The phase-out of the accountants exemption in 2016 was wildly unpopular in the accounting profession, on the basis of its replacement, the limited licence, being unworkable and clunky in practice.
For example, under a limited AFSL, an accountant advising on winding down a superannuation fund is restricted from discussing the insurance which may be in that fund. Failing to discuss insurance could constitute poor advice, and referring the client to a fully licensed financial planner at that point of the advice process can be messy.
The profession’s discontent has intensified in recent months, with software companies like BGL and associations including the Institute of Public Accountants (IPA) lobbying the government for a reinstatement.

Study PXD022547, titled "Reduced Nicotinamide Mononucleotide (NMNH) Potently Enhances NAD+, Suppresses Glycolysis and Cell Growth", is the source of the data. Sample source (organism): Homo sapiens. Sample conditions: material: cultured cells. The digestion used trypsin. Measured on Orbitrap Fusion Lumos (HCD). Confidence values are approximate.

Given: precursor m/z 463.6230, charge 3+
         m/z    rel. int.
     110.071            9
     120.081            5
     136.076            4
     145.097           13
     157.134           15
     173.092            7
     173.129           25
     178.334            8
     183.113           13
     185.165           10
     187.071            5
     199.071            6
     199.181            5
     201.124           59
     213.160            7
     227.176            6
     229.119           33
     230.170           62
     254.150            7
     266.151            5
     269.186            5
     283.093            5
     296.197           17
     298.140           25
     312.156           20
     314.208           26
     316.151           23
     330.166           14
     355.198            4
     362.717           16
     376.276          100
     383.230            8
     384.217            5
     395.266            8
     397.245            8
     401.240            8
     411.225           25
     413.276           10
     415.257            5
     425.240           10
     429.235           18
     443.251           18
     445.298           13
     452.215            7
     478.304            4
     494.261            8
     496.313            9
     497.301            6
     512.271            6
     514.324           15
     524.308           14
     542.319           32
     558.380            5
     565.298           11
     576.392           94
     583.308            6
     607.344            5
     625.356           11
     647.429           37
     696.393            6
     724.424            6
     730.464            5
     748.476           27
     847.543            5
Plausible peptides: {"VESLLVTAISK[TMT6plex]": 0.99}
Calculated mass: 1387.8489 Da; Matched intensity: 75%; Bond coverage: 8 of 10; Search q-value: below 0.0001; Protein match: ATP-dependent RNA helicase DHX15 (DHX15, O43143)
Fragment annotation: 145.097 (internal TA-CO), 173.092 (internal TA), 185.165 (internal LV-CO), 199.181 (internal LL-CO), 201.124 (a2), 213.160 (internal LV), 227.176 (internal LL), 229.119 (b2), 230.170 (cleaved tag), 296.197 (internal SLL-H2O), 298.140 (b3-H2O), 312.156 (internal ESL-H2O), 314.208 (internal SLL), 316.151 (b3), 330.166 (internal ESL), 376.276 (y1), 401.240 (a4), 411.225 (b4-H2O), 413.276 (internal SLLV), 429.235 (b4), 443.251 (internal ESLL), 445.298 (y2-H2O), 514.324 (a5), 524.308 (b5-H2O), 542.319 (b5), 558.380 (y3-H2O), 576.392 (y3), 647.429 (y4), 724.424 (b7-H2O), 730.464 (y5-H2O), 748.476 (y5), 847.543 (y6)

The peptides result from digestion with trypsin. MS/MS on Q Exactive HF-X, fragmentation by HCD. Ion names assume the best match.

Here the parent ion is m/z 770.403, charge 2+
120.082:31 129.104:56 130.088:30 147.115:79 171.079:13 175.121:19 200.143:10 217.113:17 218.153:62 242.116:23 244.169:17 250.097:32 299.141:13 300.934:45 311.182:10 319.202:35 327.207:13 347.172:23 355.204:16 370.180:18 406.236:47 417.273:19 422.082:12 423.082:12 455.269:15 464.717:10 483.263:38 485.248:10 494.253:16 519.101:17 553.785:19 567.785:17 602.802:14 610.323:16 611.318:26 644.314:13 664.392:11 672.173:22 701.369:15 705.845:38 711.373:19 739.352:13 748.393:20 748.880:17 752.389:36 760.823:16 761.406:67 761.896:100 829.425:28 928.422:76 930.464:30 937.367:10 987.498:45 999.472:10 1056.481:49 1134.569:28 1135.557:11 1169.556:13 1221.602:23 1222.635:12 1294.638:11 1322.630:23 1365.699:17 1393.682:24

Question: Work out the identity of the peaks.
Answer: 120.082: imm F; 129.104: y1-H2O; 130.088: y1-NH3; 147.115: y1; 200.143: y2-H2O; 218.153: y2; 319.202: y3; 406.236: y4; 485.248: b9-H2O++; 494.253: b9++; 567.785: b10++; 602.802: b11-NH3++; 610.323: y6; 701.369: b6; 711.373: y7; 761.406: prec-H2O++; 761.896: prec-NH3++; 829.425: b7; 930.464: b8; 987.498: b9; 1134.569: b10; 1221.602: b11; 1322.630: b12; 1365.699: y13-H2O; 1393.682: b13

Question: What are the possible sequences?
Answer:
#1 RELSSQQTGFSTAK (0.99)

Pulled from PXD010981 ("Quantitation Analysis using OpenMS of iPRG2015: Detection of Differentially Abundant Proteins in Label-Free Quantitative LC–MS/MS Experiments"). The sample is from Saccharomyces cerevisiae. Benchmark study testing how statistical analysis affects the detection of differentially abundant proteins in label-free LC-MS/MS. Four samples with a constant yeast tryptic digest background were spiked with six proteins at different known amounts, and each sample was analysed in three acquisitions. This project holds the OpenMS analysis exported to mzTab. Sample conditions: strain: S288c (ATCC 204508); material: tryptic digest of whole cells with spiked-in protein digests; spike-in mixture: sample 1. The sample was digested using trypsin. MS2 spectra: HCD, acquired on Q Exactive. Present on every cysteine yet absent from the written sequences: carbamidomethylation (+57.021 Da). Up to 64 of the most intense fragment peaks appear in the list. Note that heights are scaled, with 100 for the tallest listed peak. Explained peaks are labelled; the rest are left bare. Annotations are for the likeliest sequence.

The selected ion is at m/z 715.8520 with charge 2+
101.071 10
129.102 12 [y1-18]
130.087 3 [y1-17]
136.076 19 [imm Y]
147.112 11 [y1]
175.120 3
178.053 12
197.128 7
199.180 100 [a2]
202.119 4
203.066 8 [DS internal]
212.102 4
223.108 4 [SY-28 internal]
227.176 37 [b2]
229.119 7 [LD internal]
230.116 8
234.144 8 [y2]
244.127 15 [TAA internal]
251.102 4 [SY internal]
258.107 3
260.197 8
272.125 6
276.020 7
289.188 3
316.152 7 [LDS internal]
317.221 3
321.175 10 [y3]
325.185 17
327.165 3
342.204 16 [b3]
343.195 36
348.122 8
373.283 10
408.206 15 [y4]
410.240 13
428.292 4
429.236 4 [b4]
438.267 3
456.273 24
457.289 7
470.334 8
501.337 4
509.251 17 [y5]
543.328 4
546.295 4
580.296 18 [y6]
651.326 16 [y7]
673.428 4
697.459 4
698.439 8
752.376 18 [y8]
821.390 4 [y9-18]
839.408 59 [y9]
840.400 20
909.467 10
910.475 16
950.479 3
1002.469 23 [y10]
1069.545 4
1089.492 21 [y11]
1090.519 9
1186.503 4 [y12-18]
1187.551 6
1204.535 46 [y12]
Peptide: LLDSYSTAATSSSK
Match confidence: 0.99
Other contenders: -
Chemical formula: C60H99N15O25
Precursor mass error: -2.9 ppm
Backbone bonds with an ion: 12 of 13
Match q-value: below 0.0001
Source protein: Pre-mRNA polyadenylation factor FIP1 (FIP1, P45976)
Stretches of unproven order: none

The tax office yesterday acknowledged that the licensing regime has created a gap in the market which the accountants exemption once filled. That is, there is a consumer need for basic advice services that is not being met.
“There is a need in the market to service that gap between full financial advice and smaller matters,” said ATO assistant commissioner Dana Fleming at the Accounting Business Expo in Sydney.
Ms Fleming was referring in particular to SMSFs, which formed a core part of the services accountants provided under the accountants exemption.
Market research suggests that accountants are keen on continuing and expanding their SMSF advice services, but the licensing regime proves to be a hurdle in those plans.
Further, consumer-focused research consistently indicates that accountants are a preferred choice for advice related to SMSFs, despite competing factors like DIY online advice and low-cost service providers.